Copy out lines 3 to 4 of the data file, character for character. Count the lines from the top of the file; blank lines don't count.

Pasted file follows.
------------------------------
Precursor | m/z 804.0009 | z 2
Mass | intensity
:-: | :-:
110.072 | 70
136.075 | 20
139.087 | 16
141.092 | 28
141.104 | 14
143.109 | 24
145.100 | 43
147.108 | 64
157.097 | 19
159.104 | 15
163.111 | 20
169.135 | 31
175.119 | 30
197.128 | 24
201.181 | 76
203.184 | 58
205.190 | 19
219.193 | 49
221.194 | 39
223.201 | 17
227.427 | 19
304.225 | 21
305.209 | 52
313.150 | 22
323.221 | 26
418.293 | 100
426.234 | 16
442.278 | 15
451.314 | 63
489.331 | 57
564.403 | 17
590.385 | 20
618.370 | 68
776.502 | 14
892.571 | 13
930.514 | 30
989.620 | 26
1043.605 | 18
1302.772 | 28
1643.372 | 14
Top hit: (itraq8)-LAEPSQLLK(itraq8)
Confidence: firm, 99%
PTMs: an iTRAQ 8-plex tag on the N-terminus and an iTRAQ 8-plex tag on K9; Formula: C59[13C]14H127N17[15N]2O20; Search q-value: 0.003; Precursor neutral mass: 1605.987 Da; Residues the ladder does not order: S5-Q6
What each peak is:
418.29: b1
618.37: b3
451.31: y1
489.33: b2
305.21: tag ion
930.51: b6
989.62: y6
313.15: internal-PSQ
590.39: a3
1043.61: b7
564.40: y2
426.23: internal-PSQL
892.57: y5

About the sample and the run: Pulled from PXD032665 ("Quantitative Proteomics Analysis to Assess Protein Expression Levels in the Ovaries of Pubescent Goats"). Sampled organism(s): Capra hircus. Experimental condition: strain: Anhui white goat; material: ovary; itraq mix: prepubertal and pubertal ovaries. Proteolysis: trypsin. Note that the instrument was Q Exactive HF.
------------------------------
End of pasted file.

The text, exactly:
:-: | :-:
110.072 | 70